Hi! H-I-G-H. I am a middle-aged teacher living most of my waking hours among young adults. After an appendectomy with some complications, I am floating in a thin atmosphere of pain and morphine. But I just had a visitor, and now, as many artists in fugue are wont to do, I’d like to philosophize about her.
2009 issue of LORE Journal presented by the Rhetoric and Writing Department of San Diego State University
The mid-nineteenth century in England was a period of considerable social upheaval produced by widespread economic, political, and technological shifts. The decades following the Napoleonic wars brought repeated class conflicts and economic depressions as well as continual expansion of British imperial interests and increasing industrialization. The 1850s, in particular, were a period of intense social redefinition in England. The widespread introduction of steam power into manufacturing brought about what many have identified as the Second Industrial Revolution.
What kind of conception should students have of constantly increasing speed? This is a central research question that this study is attempting to address. Beginning in the 8th grade, students are being asked to solve Algebra and Physics problems involving constantly increasing speed. However, this is a very complex concept.
My younger brother was the most amazing person ever and even the way he died was pretty amazing if you ask me.
Ours is a world fundamentally determined by the politics of panic. It seems that time itself has fallen prey to the capitalistic logic of scarcity, a scarcity carefully managed by politicians and bureaucratic experts for the cultivation of both wealth and power. Recent market woes have only served to fuel this pathological urgency, rendering the creative cessation of consumptive patterns economically perilous; the willful pause for reflexive contemplation socially subversive; and the life-giving power of “free time” implicitly bound to the therapeutic satisfaction of “needs” shaped by marketers and polling data.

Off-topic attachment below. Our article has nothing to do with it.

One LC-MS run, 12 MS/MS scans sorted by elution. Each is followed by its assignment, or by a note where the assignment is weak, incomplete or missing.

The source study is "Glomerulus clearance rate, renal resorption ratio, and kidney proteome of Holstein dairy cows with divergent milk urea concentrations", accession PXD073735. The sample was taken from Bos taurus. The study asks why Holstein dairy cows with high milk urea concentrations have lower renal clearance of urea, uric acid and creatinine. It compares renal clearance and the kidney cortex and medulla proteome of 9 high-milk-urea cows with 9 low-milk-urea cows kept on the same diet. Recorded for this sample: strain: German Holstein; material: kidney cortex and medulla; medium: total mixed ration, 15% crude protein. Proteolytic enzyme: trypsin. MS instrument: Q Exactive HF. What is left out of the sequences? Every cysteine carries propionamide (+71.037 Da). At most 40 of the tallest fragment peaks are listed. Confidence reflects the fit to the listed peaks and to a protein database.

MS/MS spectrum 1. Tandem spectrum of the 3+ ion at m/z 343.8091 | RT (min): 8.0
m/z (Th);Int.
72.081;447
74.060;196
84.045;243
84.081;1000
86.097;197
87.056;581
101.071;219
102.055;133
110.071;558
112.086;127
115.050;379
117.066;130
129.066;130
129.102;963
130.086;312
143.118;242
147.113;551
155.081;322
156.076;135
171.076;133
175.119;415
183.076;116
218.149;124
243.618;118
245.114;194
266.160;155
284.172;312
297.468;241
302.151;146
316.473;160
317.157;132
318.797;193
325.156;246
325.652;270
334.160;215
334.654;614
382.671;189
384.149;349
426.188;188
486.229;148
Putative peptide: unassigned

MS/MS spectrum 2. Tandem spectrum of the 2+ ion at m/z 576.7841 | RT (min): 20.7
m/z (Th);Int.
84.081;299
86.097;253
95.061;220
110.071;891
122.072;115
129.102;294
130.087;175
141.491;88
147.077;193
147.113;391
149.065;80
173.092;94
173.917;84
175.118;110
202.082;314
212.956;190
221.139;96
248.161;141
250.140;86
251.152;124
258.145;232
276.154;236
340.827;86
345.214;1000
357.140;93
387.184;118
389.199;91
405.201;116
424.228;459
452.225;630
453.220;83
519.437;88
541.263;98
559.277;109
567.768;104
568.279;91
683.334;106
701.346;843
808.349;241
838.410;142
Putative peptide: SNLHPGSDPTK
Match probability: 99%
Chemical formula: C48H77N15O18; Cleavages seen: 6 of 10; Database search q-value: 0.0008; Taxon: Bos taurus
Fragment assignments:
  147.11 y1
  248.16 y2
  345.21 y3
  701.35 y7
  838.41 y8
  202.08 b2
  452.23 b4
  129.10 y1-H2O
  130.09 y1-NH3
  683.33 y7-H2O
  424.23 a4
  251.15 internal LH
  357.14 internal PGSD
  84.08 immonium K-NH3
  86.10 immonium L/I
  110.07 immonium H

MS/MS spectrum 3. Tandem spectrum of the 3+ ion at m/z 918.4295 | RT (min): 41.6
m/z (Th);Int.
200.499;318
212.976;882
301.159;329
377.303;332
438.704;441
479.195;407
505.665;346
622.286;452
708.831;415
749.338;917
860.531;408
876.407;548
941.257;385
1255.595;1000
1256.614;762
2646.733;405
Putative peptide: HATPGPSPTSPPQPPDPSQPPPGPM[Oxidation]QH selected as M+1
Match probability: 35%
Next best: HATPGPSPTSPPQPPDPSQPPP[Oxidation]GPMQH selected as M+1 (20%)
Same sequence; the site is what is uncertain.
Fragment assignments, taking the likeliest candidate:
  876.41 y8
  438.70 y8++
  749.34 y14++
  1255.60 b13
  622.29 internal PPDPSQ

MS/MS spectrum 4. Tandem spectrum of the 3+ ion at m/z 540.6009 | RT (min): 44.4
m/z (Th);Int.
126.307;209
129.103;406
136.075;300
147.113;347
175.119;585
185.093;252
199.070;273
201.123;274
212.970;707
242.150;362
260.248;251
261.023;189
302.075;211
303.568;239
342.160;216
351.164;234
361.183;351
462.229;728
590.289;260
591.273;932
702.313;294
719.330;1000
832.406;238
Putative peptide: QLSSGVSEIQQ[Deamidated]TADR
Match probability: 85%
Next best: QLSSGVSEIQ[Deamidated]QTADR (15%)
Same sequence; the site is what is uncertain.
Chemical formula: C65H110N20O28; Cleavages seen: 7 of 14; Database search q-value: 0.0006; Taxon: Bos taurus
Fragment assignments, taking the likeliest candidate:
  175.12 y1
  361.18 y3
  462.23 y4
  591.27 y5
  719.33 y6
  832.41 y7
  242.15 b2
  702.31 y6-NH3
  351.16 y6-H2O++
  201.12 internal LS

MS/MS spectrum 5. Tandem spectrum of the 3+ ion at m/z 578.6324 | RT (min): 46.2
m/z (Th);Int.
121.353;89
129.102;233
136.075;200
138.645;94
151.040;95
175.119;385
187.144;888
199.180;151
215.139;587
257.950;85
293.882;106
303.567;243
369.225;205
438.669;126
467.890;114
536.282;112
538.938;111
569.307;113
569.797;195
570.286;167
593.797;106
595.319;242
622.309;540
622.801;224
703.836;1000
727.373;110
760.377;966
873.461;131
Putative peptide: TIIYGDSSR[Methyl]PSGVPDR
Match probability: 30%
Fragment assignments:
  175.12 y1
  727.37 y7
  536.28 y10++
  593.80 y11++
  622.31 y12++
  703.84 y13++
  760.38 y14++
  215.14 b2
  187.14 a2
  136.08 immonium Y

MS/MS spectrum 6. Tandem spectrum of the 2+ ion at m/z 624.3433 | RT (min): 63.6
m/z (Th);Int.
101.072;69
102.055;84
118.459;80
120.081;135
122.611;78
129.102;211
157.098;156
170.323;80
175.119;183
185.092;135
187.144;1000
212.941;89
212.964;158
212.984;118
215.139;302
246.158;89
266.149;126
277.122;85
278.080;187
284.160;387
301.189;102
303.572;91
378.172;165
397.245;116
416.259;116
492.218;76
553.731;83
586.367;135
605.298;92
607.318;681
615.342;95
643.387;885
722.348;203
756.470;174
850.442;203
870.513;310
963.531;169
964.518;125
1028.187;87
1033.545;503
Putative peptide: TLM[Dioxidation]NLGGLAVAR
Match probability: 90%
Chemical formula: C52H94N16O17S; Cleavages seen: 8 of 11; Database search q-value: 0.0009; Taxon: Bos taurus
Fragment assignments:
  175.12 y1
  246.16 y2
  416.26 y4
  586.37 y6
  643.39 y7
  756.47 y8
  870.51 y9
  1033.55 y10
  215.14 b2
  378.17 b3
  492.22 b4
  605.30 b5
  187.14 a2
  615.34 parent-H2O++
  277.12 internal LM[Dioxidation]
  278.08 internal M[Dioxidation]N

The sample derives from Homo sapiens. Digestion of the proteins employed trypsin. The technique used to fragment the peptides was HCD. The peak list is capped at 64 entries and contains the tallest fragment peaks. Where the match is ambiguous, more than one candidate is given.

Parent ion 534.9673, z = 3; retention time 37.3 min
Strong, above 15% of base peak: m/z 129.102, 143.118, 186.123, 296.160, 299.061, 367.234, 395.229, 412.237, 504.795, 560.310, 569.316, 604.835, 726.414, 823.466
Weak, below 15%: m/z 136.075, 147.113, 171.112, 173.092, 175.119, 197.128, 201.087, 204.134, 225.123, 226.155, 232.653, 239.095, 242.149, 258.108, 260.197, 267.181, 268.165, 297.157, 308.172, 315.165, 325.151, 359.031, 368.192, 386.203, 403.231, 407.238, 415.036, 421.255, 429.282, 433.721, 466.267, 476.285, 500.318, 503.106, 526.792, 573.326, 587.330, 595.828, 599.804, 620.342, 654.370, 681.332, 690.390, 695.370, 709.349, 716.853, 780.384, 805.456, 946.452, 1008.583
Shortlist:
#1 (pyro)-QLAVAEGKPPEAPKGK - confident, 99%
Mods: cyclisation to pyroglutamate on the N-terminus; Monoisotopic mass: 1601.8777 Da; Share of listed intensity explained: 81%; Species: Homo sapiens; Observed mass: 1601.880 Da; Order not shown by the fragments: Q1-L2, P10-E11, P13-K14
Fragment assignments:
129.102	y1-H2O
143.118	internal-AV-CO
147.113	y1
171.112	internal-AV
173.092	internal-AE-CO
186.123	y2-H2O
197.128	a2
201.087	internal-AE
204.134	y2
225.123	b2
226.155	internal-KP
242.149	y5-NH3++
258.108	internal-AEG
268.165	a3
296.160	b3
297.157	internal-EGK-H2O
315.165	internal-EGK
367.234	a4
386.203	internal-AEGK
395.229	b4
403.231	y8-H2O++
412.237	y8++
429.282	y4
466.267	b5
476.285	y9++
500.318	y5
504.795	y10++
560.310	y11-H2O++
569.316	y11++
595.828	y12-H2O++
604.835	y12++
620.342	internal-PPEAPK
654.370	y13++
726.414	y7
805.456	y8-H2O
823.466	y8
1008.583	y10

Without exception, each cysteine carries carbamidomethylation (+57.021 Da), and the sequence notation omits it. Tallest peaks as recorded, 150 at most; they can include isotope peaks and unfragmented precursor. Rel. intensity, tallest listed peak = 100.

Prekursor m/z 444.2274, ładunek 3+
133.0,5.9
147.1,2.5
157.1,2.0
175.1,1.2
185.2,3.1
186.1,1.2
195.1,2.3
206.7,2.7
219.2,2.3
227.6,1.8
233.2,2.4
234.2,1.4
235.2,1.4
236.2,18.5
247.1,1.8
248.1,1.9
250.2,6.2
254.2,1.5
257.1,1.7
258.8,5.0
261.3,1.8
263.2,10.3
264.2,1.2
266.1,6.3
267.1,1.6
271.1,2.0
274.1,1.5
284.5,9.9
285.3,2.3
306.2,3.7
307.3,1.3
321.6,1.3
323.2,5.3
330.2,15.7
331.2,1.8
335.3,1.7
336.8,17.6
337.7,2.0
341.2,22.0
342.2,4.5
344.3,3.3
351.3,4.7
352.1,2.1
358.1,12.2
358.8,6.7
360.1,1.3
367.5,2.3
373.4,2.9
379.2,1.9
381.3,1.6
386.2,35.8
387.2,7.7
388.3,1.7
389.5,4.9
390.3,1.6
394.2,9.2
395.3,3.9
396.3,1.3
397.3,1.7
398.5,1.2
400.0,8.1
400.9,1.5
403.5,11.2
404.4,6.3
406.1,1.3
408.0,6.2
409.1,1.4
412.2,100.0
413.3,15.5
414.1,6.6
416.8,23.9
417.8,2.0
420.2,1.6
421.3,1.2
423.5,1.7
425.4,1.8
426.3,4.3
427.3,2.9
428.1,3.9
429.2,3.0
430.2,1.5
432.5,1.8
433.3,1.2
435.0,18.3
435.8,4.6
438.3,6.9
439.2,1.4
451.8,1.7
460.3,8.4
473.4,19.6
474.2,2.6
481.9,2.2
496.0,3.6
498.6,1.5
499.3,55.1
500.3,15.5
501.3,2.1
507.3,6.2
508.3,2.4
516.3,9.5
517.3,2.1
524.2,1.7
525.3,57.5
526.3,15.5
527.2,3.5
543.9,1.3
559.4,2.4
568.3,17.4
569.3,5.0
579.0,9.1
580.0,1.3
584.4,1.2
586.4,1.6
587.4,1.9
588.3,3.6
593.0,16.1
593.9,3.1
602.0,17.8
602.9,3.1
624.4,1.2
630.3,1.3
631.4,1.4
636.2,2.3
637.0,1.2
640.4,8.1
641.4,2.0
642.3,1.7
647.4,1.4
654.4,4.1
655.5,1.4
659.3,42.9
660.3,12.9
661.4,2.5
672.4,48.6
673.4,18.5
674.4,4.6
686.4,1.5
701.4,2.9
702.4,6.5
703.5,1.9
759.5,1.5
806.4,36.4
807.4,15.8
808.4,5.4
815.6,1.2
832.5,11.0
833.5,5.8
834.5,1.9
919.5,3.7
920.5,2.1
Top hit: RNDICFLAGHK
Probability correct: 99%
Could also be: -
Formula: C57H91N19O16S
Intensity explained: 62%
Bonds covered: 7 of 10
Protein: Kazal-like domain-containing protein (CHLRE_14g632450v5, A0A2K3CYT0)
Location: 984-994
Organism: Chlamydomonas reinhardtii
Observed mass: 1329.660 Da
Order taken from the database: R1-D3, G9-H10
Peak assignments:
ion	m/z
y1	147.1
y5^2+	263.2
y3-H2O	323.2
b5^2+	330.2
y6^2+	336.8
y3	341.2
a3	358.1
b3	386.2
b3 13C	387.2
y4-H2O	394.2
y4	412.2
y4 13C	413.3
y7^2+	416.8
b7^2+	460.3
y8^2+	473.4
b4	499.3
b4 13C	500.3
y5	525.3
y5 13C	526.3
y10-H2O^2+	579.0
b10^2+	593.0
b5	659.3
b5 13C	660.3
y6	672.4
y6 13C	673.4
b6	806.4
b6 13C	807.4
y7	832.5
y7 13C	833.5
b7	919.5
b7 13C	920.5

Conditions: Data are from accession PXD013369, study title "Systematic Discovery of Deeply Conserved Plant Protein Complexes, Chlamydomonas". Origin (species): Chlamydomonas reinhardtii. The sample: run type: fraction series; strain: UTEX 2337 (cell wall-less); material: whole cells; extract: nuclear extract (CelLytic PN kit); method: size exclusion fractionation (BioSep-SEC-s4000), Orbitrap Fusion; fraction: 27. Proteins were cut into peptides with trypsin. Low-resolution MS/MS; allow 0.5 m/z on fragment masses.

The following is a series of weird ‘Craigslist, inc.’ advertisements from San Diego listings. My goal was to write a poem on each ad, that reflects the gist of the advertisement. I employed the following constraints in the composition of these pieces: 1) I only use words directly from the ad, spelled as they are […]
Throughout the 19th and 20th centuries especially, narratives of human progress have been increasingly presented in terms of acceleration in a phenomenon testifying to what can be termed “the ecstasy of speed.” In considering, unpacking, and interrogating such ecstasy, we investigate the ways in which individuals and cultures seek to rush towards the beyond of present realities.